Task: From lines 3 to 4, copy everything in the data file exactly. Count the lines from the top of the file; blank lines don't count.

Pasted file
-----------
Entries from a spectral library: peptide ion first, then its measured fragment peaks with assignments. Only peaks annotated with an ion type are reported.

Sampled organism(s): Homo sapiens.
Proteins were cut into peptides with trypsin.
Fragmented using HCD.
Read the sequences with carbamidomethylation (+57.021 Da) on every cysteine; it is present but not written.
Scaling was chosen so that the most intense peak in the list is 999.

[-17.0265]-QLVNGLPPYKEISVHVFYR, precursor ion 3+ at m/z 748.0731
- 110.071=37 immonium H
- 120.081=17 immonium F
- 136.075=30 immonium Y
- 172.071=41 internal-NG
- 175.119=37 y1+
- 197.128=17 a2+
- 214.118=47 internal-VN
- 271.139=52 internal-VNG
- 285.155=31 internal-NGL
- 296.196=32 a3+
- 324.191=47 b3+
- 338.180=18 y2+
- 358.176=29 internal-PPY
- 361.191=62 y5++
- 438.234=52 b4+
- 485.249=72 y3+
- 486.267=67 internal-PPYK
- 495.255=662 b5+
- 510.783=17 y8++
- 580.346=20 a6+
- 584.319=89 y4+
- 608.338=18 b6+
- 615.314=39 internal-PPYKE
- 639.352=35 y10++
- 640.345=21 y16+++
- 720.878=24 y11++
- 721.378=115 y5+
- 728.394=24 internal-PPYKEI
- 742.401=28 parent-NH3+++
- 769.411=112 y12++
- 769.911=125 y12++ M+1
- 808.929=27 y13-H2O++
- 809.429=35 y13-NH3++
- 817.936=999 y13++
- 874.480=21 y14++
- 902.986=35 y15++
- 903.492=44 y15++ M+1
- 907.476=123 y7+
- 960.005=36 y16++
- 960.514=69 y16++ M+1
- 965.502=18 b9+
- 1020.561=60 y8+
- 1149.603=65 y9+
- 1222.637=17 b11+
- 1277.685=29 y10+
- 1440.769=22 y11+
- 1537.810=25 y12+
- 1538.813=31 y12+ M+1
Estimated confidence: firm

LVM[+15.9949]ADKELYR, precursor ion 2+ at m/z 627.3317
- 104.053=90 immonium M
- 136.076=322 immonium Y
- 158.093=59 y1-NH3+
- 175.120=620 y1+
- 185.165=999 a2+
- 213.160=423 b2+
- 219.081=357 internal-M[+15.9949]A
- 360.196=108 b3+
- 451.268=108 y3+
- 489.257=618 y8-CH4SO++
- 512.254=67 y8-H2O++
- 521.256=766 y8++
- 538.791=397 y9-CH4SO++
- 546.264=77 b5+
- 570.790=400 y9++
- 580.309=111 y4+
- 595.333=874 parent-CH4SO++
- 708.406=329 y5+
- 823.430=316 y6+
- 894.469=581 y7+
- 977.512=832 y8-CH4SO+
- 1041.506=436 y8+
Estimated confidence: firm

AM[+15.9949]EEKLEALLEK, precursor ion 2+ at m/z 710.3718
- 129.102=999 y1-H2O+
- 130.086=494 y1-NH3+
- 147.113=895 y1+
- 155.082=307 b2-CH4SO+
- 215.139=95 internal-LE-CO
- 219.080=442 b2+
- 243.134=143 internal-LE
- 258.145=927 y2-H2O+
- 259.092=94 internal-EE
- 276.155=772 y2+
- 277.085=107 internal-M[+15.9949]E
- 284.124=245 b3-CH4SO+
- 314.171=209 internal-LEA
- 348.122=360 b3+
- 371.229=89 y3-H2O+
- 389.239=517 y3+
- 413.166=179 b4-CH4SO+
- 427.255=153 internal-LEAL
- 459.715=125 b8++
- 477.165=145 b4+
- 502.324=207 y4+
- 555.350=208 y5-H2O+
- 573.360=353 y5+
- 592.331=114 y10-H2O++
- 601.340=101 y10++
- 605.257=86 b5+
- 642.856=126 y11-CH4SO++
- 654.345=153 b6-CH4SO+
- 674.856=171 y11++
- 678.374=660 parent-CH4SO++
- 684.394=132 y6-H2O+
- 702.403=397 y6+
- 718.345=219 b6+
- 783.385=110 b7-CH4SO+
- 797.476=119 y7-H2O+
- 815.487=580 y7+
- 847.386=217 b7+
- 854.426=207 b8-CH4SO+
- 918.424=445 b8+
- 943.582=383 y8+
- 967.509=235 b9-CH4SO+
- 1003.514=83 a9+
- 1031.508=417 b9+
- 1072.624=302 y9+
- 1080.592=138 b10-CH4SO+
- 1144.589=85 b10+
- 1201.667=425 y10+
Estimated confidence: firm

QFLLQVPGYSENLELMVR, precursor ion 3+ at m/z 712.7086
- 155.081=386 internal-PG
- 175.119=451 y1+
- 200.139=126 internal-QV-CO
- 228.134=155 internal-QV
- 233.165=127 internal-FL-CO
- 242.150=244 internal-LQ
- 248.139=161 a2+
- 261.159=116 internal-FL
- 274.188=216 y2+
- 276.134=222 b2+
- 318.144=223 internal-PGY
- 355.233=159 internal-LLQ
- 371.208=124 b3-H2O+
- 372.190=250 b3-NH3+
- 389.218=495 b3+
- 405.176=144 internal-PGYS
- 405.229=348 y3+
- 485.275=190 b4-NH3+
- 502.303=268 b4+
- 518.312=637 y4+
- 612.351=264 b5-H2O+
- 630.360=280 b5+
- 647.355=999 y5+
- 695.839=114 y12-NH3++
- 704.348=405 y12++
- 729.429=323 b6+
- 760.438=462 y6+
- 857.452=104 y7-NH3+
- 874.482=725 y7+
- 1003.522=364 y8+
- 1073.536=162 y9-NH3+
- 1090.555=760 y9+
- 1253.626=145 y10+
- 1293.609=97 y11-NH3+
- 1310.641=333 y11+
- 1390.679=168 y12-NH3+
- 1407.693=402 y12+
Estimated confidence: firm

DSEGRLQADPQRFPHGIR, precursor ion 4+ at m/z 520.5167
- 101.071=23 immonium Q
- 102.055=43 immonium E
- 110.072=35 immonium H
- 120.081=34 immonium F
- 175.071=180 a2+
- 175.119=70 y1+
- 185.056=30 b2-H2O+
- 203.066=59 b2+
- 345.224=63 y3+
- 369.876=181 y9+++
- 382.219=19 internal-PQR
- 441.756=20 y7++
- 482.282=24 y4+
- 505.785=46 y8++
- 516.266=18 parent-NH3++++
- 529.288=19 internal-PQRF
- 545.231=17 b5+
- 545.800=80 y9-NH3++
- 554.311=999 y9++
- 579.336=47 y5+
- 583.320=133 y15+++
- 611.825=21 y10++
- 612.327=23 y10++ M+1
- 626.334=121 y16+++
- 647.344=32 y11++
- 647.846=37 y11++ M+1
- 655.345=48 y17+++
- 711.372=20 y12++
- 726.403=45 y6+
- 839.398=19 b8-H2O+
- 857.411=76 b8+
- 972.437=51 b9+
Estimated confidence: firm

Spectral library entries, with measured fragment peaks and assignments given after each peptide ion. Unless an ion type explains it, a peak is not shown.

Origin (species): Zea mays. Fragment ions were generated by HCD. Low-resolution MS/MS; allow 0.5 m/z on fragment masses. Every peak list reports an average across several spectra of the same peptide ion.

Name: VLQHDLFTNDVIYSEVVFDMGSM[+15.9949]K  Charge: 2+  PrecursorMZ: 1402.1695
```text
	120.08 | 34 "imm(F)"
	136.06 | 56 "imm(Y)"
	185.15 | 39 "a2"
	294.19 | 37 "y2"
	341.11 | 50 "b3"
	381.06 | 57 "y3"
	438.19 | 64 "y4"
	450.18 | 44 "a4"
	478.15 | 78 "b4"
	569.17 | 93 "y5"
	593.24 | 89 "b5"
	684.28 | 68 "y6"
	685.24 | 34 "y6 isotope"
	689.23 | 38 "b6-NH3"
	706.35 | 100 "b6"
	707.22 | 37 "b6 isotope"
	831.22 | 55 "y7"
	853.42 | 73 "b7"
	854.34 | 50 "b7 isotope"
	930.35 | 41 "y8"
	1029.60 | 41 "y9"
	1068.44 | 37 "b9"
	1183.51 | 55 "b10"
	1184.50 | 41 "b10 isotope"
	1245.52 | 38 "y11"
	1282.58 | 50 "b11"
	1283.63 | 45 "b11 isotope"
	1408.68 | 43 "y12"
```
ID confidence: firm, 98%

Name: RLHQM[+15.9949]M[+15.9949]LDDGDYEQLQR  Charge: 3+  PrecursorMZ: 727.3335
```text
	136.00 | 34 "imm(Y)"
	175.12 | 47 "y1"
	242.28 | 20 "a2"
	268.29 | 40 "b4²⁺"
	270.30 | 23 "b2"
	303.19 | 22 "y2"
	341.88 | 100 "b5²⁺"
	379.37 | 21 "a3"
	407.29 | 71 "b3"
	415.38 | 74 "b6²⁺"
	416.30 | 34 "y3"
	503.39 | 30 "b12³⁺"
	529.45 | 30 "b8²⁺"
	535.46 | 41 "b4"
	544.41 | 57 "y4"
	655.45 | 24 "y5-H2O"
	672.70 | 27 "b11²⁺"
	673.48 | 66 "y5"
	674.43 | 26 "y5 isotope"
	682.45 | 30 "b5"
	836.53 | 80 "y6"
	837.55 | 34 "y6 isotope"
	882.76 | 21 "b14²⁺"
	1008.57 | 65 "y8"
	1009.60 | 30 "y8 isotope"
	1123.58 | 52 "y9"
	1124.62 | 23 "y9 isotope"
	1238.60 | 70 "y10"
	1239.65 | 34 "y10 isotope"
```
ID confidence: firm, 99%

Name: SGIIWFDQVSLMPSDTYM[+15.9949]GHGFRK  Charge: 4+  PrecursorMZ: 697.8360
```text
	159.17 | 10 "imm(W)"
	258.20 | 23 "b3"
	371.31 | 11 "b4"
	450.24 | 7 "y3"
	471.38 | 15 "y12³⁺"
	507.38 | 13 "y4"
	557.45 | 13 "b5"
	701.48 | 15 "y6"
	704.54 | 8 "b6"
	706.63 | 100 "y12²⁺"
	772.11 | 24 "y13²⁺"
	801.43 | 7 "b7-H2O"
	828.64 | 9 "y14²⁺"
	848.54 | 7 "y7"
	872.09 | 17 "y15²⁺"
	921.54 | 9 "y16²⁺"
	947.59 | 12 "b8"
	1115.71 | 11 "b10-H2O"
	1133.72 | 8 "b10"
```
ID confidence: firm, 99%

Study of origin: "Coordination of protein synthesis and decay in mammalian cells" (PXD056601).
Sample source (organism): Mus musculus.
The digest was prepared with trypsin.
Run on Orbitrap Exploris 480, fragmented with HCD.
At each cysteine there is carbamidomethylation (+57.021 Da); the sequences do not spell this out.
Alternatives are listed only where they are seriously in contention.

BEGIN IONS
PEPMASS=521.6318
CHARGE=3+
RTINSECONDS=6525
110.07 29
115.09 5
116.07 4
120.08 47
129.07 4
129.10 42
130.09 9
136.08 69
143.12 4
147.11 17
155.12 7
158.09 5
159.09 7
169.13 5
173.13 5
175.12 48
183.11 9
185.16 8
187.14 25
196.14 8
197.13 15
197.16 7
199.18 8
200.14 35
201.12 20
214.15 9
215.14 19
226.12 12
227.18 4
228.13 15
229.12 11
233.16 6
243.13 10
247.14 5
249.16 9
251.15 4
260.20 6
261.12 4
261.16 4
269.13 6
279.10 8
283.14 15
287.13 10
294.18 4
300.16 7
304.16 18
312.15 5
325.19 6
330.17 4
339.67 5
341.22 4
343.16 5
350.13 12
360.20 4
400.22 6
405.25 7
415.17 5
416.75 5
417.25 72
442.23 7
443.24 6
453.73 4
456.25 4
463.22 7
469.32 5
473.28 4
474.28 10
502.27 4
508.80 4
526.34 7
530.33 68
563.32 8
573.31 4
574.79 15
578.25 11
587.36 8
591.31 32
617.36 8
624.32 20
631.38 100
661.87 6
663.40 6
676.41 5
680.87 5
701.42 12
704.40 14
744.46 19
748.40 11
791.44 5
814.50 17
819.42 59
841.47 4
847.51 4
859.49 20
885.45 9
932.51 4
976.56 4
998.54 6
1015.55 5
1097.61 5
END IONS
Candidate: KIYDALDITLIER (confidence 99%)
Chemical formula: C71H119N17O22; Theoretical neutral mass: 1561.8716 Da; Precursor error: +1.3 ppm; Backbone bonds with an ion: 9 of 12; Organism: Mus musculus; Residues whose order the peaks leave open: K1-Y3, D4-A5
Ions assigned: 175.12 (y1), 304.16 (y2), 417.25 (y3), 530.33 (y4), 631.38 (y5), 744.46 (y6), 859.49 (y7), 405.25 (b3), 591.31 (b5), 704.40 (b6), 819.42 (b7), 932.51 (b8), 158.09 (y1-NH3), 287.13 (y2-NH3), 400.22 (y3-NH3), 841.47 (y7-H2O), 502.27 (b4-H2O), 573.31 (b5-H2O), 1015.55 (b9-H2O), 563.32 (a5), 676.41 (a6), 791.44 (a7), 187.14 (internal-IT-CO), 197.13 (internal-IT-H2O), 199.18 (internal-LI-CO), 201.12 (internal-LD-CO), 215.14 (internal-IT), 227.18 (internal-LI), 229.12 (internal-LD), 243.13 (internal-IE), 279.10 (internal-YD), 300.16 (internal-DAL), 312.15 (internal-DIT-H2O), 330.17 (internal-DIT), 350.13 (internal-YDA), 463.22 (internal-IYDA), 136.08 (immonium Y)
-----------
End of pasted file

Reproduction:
Proteins were cut into peptides with trypsin.
Fragmented using HCD.